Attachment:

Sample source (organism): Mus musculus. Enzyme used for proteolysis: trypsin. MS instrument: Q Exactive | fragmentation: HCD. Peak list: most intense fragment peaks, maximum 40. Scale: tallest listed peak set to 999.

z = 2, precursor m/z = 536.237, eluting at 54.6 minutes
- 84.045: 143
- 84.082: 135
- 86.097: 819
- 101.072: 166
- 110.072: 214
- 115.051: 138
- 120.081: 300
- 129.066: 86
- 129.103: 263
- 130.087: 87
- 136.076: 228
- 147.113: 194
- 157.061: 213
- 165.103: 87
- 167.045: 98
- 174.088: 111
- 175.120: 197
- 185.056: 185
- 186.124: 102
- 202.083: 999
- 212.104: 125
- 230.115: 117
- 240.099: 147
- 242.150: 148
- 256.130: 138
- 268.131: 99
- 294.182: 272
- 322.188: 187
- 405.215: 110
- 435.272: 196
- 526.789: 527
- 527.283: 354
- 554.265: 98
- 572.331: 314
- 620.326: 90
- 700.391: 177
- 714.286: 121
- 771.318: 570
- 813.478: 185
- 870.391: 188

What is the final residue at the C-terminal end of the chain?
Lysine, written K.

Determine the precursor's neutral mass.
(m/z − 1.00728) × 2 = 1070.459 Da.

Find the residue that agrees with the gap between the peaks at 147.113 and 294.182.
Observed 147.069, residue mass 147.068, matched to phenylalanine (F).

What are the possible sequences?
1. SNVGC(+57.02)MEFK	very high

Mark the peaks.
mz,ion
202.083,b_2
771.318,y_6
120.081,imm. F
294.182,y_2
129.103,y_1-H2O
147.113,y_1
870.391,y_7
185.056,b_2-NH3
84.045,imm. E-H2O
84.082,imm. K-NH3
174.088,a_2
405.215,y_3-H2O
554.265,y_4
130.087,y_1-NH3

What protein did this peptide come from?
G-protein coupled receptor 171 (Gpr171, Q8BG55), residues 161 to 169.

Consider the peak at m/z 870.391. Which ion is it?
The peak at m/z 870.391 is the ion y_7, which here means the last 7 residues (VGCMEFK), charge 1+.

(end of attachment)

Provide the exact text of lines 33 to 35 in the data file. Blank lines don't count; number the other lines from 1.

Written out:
- 526.789: 527
- 527.283: 354
- 554.265: 98